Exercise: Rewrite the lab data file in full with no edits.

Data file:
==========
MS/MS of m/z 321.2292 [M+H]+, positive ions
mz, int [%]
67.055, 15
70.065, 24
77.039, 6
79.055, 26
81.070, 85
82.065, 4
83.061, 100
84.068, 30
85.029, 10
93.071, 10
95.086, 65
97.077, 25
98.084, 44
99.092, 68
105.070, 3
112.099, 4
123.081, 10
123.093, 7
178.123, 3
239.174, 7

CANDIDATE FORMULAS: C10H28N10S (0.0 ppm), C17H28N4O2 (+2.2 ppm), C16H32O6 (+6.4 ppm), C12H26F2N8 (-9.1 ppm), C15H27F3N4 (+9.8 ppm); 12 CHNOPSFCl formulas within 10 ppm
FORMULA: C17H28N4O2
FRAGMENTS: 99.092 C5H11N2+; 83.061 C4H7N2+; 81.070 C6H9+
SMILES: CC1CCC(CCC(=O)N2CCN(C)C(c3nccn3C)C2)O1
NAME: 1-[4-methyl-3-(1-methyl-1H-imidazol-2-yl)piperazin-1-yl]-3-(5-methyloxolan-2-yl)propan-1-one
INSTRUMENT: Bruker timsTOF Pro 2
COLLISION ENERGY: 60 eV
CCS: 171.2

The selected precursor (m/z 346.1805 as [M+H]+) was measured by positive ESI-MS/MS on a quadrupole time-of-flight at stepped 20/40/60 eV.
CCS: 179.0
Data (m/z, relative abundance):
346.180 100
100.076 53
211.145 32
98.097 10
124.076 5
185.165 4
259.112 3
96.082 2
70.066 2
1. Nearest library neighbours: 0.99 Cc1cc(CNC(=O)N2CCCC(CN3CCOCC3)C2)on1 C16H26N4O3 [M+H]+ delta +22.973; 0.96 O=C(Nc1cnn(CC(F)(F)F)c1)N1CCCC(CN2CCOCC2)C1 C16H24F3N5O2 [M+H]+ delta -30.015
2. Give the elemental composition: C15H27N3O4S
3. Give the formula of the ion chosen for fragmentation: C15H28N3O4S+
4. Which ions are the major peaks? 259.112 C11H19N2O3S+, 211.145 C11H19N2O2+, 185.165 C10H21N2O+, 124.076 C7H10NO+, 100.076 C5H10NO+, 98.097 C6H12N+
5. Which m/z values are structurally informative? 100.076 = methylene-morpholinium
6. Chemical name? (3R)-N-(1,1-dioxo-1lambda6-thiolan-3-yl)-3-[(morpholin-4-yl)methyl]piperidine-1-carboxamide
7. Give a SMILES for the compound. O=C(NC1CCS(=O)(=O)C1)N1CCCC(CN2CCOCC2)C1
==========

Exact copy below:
MS/MS of m/z 321.2292 [M+H]+, positive ions
mz, int [%]
67.055, 15
70.065, 24
77.039, 6
79.055, 26
81.070, 85
82.065, 4
83.061, 100
84.068, 30
85.029, 10
93.071, 10
95.086, 65
97.077, 25
98.084, 44
99.092, 68
105.070, 3
112.099, 4
123.081, 10
123.093, 7
178.123, 3
239.174, 7

CANDIDATE FORMULAS: C10H28N10S (0.0 ppm), C17H28N4O2 (+2.2 ppm), C16H32O6 (+6.4 ppm), C12H26F2N8 (-9.1 ppm), C15H27F3N4 (+9.8 ppm); 12 CHNOPSFCl formulas within 10 ppm
FORMULA: C17H28N4O2
FRAGMENTS: 99.092 C5H11N2+; 83.061 C4H7N2+; 81.070 C6H9+
SMILES: CC1CCC(CCC(=O)N2CCN(C)C(c3nccn3C)C2)O1
NAME: 1-[4-methyl-3-(1-methyl-1H-imidazol-2-yl)piperazin-1-yl]-3-(5-methyloxolan-2-yl)propan-1-one
INSTRUMENT: Bruker timsTOF Pro 2
COLLISION ENERGY: 60 eV
CCS: 171.2

The selected precursor (m/z 346.1805 as [M+H]+) was measured by positive ESI-MS/MS on a quadrupole time-of-flight at stepped 20/40/60 eV.
CCS: 179.0
Data (m/z, relative abundance):
346.180 100
100.076 53
211.145 32
98.097 10
124.076 5
185.165 4
259.112 3
96.082 2
70.066 2
1. Nearest library neighbours: 0.99 Cc1cc(CNC(=O)N2CCCC(CN3CCOCC3)C2)on1 C16H26N4O3 [M+H]+ delta +22.973; 0.96 O=C(Nc1cnn(CC(F)(F)F)c1)N1CCCC(CN2CCOCC2)C1 C16H24F3N5O2 [M+H]+ delta -30.015
2. Give the elemental composition: C15H27N3O4S
3. Give the formula of the ion chosen for fragmentation: C15H28N3O4S+
4. Which ions are the major peaks? 259.112 C11H19N2O3S+, 211.145 C11H19N2O2+, 185.165 C10H21N2O+, 124.076 C7H10NO+, 100.076 C5H10NO+, 98.097 C6H12N+
5. Which m/z values are structurally informative? 100.076 = methylene-morpholinium
6. Chemical name? (3R)-N-(1,1-dioxo-1lambda6-thiolan-3-yl)-3-[(morpholin-4-yl)methyl]piperidine-1-carboxamide
7. Give a SMILES for the compound. O=C(NC1CCS(=O)(=O)C1)N1CCCC(CN2CCOCC2)C1